Classic game show in which a person of some notoriety and two impostors try to match wits with a panel of four celebrities. The object of the game is to try to fool the celebrities into ... See full summary »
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4,437 ( 160)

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1   Unknown  
2016   1968   1967   1966   1965   1964   … See all »
Nominated for 1 Primetime Emmy. See more awards »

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Cast

Series cast summary:
Bud Collyer ...
 Himself - Host / ... (430 episodes, 1956-1968)
...
 Herself - Panelist / ... (373 episodes, 1957-1968)
...
 Himself - Panelist / ... (309 episodes, 1959-1967)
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Storyline

Classic game show in which a person of some notoriety and two impostors try to match wits with a panel of four celebrities. The object of the game is to try to fool the celebrities into voting for the two impostors. Each wrong vote would be worth $250 ($100 in the daytime version). Written by Brian Washington <Sargebri@att.net>

Plot Summary | Add Synopsis

Genres:

Family | Game-Show

Certificate:

TV-G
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Details

Country:

Language:

Release Date:

18 December 1956 (USA)  »

Company Credits

Show detailed on  »

Technical Specs

Runtime:

(1962-1968) | (1956-1967)

Sound Mix:

Color:

(1956-1966)| (1967-1968)

Aspect Ratio:

1.33 : 1
See  »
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Did You Know?

Trivia

Henry Morgan and the show's producer, Mark Goodson, both appeared as decoys claiming to be Otto Preminger. They did this by wearing towels over their faces and hats on top of their heads. See more »

Quotes

[last lines spoken each episode]
Host Bud Collyer: [says goodnight to the panel, then faces the camera] Bud Collyer saying goodnight from >>name of sponsor<< and
[points right index finger at camera]
Host Bud Collyer: reminding you to tell the truth.
[waves at camera]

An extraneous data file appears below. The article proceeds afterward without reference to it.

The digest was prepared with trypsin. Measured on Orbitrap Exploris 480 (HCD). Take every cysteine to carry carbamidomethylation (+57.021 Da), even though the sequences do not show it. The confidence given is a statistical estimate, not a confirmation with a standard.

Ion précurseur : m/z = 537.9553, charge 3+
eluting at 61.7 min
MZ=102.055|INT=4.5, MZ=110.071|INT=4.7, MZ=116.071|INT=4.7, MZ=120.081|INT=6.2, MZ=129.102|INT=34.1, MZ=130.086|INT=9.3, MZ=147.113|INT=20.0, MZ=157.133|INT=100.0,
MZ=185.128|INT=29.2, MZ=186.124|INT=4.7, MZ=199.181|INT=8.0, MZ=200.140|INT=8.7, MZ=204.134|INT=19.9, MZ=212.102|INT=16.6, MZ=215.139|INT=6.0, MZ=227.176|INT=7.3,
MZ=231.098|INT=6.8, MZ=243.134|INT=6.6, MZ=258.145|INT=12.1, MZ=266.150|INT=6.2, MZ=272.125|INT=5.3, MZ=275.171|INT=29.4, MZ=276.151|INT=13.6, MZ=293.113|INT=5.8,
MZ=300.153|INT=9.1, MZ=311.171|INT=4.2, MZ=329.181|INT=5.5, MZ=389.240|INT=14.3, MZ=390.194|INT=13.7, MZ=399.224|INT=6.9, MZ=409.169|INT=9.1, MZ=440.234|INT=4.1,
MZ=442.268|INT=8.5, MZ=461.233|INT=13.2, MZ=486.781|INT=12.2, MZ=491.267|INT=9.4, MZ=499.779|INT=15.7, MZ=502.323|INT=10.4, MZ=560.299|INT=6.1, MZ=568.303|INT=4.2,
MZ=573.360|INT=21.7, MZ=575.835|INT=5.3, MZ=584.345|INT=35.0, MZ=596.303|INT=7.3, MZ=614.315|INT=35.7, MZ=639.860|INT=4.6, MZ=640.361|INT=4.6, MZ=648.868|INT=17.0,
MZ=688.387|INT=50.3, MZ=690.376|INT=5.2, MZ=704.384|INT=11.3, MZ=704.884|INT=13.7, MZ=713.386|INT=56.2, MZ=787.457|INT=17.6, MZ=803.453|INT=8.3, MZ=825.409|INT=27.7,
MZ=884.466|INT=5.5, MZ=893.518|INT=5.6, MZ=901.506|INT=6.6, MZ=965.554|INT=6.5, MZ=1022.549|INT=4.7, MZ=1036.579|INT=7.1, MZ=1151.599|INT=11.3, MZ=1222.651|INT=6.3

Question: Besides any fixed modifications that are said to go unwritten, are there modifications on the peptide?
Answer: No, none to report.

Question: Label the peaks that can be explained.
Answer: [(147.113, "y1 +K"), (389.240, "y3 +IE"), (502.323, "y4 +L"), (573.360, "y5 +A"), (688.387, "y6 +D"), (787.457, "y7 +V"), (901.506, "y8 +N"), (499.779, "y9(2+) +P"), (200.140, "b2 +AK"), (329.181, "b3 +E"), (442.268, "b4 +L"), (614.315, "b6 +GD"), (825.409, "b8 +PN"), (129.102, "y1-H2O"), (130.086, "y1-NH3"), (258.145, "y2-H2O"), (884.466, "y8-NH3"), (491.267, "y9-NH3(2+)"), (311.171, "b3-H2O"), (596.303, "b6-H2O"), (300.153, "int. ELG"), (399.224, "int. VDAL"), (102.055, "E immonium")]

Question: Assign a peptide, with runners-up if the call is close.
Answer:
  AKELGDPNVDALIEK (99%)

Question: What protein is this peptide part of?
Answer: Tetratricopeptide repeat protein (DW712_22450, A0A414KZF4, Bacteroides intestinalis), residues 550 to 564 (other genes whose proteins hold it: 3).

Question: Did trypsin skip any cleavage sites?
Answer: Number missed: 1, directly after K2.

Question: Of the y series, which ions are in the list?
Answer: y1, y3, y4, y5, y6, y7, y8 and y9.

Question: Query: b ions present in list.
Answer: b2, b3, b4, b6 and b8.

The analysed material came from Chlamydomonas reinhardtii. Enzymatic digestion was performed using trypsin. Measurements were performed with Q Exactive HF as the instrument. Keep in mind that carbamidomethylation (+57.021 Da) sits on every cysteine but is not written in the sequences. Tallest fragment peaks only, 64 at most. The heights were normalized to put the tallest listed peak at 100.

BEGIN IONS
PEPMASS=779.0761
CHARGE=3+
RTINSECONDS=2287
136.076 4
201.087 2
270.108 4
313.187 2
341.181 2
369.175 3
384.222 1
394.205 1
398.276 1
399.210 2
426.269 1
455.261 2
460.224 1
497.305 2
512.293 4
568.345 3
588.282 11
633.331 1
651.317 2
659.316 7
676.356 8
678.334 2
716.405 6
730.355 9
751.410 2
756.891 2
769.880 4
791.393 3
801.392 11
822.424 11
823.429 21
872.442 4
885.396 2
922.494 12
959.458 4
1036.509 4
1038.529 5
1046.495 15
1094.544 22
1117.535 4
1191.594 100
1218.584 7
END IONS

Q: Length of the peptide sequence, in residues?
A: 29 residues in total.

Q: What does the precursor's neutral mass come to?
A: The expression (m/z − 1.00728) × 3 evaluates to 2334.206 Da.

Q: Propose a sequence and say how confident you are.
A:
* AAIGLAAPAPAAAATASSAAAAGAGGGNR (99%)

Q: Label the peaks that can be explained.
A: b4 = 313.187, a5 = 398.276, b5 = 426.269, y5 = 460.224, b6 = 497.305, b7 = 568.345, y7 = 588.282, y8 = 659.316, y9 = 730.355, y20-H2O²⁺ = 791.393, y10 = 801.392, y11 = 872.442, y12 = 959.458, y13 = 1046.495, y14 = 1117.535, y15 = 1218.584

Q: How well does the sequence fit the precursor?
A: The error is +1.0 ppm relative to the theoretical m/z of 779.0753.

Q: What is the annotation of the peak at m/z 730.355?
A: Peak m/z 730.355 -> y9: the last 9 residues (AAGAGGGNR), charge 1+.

Host Bud Collyer: Good night, everybody.
See more »

Connections

Referenced in Get Smart: The Spy Who Met Himself (1967) See more »

Soundtracks

Peter Pan
(1956-1962)
(Theme 1)
Composed by Dolf van der Linden (ASCAP)
Original Publisher: W. Paxton & Co., Ltd. (ASCAP)
Current Publisher: Novello Special Account c/o G. Schirmer, Inc.
See more »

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User Reviews

 
Classic
14 June 2016 | by (United States) – See all my reviews

My rating of "eight" refers to the Bud Collyer-hosted version from the '60s which I've been watching lately on Buzzr. I haven't really kept up with the show in its recent permutations.

I watched the show back in the day and loved it. I really like the re-runs today of the old programs; they're irresistible in terms of audience participation. Collyer is one of the two or three greatest game show hosts ever IMO - good-natured, disciplined, absolutely real. I believe he was quite a spiritual man and wrote a book or two about his faith. The go-to panel for me was (from left) Tom Poston, Peggy Cass, Orson Bean (who veered in his lifetime from being a disciple of Wilhelm Reich to being a fundamentalist Christian), and Kitty Carlisle; this panel got locked into place at some point in about '65 after a fair amount of experimentation and quite a few not-so-good panelists. (Buzzr rarely plays a show from 1964-65-66 - is it because they have trouble getting clearances from companies who sponsored the show then but don't want their old-fashioned ads shown today?) Don Ameche was a frequent panelist circa 1962; he often became Mr. Inquisitor, with a harsh tone to his questioning - Don, baby, it's a game show! Polly Bergen made a bit too much of her ditziness (ironically, she later became a strong feminist). Johnny Carson was still mastering the art of being magnetic on camera; he literally never looks at the camera on TTTT and comes across as your basic leering smart-ass (which of course he was; he later learned to ameliorate the smart-ass thing with greater approachability). Tom Poston was superb much of the time but occasionally seemed Tommy Smothers-like in his inability to speak a coherent sentence; long, long seconds of air time would pass as Poston tried to think of something to say. The most drop-dead gorgeous panelist in the history of the show was Dina Merrill who virtually glowed. (And was fabulously rich.)

The quality of the guests - well, it varies, but I'd say seven out of ten are interesting. Lots of guests from the Kennedy Administration, like for example a kid who joined the Peace Corps - everyone on the show just has huge admiration for this guy and for the idea of the corps. This is fascinating, historically - hard to remember, now, just how treasured the Peace Corps concept was circa 1961-63. Ancel Keys made an appearance - in the early '60s he was a supremely confident (in fact arrogant) researcher on nutrition, a hugely influential guy, but his reputation has taken major hits since then around the topic of fat. Science marches on.

One thing I'm confused about is the truth-telling of guests. In very early shows, Bud tells us that only the real person needs to tell the truth. Later on, this caveat is dropped completely.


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